This article, by Paula Munier, appeared in the recent edition of The Florida Writer. She says that as a reader, a writer and an agent, she reads thousands of stories a year, or at least the opening pages. And the reason she often stops reading is a lack of narrative thrust.
She goes on to say: “Narrative thrust is the taut building of a story, beat by beat, scene by scene, chapter by chapter, using the complexities of plot an character to propel the story forward in a dramatic arc that peaks at the climax. You must write each scene to that it logically leads to the next as if you were connecting a model train, car by car. . .
“Narrative thrust provides momentum for a story; it’s the gas that fuels your story’s engine. . . . Just think of the last story that kept you up all night, the last novel you couldn’t read fast enough and yet didn’t want to end. But, recognizing narrative thrust as a reader and knowing how to create it as a writer are two very different things.
She talks then about Story Questions and says that they are posed at macro, meso and micro levels, and that the job of a writer is to build them all into your prose. “A macro story question is the big question that drives the entire plot: Will Cinderella marry her prince? The meso story question drives each scene: Will Cinderella’s step mother let her go to the ball once she’s finished her chores? And micro questions are scattered through the narrative at every opportunity – the more the better.” She uses this example from The Wonderful Wizard of Oz: ‘The house whirled around two or three times and rose slowly through the air. (Where is the house going?) Dorothy felt as if she were going up in a balloon. (What will happen to Dorothy?)’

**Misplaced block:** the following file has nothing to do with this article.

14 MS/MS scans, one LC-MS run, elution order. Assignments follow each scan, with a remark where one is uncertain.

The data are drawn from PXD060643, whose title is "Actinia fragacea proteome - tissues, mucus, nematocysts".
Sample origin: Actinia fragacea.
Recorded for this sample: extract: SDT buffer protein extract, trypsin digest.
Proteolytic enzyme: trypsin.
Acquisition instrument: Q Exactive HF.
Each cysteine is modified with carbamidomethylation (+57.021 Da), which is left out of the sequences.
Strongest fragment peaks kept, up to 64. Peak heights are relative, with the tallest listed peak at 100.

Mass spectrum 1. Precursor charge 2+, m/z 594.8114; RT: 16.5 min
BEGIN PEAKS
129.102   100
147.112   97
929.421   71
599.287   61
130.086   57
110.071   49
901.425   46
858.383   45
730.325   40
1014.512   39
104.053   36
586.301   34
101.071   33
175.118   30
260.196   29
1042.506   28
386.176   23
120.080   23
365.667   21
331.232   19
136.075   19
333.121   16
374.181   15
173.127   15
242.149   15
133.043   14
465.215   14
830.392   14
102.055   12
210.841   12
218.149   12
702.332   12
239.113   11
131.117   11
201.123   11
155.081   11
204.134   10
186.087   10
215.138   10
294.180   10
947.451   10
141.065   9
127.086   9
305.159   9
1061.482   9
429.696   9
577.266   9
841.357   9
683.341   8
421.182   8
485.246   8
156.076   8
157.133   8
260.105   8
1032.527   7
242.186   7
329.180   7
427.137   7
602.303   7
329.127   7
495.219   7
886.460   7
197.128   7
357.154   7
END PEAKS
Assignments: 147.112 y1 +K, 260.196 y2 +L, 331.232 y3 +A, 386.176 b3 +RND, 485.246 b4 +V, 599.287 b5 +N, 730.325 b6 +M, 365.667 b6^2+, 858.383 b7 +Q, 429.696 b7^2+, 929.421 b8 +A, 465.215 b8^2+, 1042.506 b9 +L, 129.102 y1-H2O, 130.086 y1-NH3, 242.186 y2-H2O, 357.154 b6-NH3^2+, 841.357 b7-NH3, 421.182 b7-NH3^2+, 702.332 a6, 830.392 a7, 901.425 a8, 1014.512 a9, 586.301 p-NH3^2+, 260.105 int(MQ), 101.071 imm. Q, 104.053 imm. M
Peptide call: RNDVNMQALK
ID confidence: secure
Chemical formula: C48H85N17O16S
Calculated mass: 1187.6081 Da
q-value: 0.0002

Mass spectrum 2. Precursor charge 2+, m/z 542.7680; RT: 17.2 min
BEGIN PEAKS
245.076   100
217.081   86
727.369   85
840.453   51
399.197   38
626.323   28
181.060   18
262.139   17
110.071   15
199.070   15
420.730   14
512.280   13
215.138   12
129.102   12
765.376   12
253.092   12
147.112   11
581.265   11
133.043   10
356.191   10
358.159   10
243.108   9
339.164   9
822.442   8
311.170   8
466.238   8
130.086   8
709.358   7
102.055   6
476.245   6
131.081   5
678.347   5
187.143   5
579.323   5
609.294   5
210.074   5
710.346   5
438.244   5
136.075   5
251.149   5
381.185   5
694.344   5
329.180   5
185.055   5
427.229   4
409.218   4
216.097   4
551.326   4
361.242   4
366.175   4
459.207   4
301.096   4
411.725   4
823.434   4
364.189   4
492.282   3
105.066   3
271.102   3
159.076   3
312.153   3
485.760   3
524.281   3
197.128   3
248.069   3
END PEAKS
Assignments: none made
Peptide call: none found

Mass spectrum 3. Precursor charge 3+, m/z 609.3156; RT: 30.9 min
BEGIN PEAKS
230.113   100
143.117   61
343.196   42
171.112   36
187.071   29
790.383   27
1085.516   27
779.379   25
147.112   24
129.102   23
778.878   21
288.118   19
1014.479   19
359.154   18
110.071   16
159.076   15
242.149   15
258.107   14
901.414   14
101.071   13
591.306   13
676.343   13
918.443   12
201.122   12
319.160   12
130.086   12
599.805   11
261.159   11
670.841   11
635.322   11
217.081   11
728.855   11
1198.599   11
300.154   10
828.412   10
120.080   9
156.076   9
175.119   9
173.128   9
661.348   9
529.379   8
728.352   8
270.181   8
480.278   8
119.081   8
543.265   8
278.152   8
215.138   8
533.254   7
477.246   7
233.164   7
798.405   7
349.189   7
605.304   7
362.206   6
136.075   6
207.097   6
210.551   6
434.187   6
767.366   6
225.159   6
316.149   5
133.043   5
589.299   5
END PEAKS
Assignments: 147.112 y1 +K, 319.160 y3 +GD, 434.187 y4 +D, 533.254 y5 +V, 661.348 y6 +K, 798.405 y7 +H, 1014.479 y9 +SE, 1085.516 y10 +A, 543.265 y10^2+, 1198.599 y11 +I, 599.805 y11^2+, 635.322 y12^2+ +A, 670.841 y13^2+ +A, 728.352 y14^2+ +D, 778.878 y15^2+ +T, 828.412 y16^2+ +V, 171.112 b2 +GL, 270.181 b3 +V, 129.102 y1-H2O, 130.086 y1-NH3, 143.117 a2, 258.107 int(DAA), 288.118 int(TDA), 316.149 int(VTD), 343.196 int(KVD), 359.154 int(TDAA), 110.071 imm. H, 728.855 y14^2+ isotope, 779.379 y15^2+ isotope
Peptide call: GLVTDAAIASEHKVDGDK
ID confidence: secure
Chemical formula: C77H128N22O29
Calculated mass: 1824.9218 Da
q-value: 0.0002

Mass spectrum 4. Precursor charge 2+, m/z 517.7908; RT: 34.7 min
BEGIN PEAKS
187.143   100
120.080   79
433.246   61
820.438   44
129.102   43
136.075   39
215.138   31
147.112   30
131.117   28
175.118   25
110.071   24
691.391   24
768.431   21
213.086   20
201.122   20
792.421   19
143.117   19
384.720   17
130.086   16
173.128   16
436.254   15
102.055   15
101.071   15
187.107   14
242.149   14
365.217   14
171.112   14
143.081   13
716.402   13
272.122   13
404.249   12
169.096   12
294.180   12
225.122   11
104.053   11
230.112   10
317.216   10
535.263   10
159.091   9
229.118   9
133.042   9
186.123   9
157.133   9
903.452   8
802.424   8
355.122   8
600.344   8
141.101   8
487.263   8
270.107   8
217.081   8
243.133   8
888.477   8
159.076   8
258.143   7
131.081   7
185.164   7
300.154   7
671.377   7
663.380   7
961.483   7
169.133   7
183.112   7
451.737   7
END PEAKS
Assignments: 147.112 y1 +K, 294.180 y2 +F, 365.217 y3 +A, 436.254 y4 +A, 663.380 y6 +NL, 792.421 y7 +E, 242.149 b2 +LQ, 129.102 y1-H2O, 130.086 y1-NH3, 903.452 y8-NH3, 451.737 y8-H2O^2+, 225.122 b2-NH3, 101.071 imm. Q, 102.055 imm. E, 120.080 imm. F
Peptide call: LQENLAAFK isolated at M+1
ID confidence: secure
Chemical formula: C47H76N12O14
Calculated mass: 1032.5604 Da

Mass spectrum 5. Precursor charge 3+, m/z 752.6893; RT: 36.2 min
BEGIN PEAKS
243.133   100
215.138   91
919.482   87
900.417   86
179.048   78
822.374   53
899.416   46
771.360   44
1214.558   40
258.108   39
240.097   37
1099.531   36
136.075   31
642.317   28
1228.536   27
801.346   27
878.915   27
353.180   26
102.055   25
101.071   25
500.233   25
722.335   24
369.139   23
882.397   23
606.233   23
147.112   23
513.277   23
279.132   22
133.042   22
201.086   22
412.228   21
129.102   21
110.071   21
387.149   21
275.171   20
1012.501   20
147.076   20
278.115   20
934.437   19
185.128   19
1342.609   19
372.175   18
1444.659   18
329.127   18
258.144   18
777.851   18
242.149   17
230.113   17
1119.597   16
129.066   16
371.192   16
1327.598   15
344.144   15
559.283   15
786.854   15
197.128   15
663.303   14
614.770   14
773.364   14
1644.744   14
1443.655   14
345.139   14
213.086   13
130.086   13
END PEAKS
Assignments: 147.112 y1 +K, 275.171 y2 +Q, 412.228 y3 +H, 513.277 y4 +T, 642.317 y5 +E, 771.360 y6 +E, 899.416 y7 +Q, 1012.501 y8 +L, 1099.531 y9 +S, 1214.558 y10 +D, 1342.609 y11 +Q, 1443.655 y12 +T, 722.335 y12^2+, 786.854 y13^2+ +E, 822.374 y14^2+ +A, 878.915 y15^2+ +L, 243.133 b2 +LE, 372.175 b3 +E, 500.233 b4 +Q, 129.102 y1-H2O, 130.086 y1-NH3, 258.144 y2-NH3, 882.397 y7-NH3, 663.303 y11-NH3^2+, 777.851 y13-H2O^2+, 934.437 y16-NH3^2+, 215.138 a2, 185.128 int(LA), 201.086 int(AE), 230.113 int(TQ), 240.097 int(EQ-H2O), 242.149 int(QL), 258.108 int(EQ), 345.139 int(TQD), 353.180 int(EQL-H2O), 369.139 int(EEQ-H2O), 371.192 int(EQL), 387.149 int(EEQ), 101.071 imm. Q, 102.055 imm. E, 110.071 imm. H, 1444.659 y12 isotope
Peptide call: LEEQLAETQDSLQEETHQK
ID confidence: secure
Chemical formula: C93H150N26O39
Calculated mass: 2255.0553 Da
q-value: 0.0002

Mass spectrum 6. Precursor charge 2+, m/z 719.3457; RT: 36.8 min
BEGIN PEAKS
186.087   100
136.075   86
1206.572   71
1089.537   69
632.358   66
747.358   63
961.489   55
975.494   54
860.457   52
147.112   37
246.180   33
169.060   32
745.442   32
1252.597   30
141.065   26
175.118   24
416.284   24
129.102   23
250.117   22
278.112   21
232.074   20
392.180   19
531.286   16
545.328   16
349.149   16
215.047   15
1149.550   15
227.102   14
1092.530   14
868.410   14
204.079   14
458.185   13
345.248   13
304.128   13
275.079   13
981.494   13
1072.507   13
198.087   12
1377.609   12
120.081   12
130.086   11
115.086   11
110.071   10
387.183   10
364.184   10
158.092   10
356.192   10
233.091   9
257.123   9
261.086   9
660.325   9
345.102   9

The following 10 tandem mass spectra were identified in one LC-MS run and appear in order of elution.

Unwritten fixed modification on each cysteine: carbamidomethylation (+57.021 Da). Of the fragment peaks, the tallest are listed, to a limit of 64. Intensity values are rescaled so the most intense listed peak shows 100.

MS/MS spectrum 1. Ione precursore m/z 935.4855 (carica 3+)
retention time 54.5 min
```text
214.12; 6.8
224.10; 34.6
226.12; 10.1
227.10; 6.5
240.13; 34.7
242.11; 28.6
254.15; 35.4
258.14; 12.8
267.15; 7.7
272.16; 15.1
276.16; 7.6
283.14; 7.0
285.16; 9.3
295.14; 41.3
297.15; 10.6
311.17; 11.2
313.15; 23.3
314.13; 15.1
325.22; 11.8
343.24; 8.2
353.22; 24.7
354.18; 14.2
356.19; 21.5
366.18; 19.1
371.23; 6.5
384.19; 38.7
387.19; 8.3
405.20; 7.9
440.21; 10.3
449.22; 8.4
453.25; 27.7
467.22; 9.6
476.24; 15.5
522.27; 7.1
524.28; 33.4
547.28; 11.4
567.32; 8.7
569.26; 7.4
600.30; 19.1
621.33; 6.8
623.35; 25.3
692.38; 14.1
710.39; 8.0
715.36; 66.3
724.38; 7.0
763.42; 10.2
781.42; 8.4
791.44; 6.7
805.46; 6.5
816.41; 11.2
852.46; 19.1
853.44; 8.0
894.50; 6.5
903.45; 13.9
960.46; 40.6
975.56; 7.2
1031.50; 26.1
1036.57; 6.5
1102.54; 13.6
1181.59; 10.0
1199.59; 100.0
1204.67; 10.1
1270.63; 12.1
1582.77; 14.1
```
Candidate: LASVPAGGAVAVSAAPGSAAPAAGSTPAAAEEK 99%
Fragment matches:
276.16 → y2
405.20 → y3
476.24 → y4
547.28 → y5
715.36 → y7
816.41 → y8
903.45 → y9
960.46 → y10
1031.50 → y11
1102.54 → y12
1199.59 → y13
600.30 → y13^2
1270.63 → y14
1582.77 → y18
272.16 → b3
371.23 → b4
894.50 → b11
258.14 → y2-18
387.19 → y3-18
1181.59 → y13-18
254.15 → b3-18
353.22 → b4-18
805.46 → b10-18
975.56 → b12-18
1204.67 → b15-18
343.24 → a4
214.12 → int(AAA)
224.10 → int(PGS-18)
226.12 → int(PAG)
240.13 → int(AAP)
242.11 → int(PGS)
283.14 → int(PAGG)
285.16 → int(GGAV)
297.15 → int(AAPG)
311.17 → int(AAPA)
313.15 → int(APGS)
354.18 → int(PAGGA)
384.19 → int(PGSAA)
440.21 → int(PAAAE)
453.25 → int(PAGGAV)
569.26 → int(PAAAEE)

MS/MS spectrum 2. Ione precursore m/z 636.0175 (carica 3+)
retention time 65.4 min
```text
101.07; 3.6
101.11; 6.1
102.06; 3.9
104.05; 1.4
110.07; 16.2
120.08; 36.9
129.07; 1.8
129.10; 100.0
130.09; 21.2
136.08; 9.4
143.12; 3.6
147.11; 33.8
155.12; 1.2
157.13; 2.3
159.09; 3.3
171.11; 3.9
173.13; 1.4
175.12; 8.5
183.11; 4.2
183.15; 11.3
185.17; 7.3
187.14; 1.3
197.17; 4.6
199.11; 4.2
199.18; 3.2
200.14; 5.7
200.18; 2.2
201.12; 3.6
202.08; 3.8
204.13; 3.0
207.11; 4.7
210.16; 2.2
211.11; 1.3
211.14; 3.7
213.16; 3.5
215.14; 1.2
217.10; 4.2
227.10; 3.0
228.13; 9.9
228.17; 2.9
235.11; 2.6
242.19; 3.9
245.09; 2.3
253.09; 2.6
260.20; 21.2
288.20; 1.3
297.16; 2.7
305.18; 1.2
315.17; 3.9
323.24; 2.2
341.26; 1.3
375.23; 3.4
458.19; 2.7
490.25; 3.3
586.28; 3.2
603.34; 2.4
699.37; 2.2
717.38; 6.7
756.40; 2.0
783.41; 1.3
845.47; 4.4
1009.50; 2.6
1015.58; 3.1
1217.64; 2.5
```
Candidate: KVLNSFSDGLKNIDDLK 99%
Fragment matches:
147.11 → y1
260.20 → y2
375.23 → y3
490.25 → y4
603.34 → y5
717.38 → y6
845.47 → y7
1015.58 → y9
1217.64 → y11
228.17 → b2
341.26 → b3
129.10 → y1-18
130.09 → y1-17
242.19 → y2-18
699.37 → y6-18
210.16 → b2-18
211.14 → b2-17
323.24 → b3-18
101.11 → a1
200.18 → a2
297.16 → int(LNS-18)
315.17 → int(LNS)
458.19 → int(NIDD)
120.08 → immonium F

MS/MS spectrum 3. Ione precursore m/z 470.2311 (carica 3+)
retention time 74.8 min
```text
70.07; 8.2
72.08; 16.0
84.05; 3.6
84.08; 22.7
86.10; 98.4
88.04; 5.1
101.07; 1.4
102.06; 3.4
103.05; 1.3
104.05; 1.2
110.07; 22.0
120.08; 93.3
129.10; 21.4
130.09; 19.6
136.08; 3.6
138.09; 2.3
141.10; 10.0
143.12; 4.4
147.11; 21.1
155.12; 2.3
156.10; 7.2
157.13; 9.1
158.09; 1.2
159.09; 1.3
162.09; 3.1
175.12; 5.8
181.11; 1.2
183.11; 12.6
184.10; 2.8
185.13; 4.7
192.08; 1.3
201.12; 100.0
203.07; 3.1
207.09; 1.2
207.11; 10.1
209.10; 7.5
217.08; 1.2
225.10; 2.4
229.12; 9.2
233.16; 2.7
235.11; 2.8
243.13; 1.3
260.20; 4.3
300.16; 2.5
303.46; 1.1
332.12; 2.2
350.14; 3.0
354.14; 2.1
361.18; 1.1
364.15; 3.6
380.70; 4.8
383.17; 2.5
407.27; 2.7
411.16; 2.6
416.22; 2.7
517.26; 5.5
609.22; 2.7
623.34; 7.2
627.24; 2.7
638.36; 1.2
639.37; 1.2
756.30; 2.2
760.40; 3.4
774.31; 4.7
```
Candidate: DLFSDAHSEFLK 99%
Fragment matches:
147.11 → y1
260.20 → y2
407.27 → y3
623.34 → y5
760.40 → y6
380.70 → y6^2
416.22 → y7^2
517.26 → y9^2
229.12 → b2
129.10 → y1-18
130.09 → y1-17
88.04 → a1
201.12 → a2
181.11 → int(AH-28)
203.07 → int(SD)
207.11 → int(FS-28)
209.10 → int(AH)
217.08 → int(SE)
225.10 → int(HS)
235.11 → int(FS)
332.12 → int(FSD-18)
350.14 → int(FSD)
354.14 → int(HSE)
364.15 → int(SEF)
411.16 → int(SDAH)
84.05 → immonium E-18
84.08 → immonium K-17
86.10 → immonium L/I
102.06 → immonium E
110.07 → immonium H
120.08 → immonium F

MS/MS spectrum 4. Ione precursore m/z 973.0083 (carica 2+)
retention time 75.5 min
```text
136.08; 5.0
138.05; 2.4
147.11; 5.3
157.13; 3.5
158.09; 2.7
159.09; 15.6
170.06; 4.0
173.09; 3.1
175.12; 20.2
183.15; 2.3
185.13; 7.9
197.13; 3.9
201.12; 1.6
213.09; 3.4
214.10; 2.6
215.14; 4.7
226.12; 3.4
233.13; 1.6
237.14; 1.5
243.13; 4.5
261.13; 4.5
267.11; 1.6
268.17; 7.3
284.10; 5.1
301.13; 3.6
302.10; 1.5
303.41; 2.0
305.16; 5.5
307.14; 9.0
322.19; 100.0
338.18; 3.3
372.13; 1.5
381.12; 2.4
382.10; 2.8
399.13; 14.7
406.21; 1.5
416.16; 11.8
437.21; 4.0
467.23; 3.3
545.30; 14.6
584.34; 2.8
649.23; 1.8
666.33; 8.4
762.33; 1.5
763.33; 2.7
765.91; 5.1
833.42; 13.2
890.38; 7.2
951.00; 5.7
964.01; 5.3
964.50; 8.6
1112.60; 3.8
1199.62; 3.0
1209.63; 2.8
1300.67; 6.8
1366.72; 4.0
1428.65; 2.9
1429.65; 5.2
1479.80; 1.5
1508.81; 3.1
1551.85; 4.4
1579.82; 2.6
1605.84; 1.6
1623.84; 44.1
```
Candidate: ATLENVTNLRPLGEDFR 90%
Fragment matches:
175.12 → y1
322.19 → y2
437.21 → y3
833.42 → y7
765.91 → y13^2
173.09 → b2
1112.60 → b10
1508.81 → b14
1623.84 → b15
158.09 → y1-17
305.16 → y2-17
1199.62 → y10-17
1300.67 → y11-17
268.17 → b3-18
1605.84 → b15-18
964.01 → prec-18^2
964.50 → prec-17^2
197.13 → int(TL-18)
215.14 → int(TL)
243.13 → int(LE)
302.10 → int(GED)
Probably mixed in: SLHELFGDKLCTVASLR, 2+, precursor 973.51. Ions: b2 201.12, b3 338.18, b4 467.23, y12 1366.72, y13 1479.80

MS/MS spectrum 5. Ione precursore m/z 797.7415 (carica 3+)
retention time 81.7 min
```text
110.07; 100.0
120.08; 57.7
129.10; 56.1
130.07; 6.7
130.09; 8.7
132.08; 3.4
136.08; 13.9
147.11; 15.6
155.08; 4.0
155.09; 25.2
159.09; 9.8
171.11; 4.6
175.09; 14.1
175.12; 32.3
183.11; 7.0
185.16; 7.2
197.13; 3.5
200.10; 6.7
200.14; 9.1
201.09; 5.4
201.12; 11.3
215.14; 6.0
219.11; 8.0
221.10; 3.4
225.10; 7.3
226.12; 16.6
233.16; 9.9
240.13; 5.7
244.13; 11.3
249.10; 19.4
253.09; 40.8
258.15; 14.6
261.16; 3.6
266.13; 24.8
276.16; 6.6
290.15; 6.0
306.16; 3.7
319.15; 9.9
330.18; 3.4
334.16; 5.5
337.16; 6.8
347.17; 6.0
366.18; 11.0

“Just as important is pacing, the rate of your narrative thrust. Pacing is the gait of your storytelling – and a slow horse is a dead horse. The very word ‘pacing’ has become a touchstone in the industry today; if I had a dollar for every editor who complained publicly or privately about so-called ‘pacing problems’ plaguing today’s submissions, I’d have a lot more dollars – and a lot more deals. “
She recommends these do’s and don’t’s regarding pacing:
- Make things happen!
- Have your protagonist drive the action. When the hero is passive or inactive, the reader’s interest lags.
- Raise the stakes for your heroine: give her bigger obstacles to overcome as the story progresses
- Add a ticking clock if possible: if he doesn’t find the bomb by 2 pm, it goes off!
- Write the slow parts fast and the fast parts slow.
- Do aim for clarity.
- Don’t confuse foreshadowing and forecasting. In foreshadowing, you use tone and style to create a mood or evoke a feeling to help create suspense. Forecasting tells the reader what’s going to happen and eliminates suspense.
- Don’t tell the reader that something is going to happen before it happens: “If he had know then that his life would change . . .” It destroys the suspense.
- Don’t belabor the descriptions. Stick to one telling detail.
- Don’t let your characters talk too much. Dialogue should not replace action.
I agree with most of what Ms Munier says. I would point out that A God in Ruins, which I reviewed in a previous post, skips around in time so that one scene does not build on another directly. But, as I said in the review, this technique works because Kate Atkinson uses it to build suspense. It isn’t necessary to tell the story 1, 2, 3, 4 etc. It can also be told effectively 2, 3, 1, 4. The point about descriptions: this is a tricky one. I have noticed that recent prize-winning novels do not stick to the ‘one detail’ rule. In some cases the descriptions are quite lengthy and detailed but the writing is beautiful – almost poetic and a joy to read. So I think that if you’re going to offer more than one detail, make sure it’s captivating!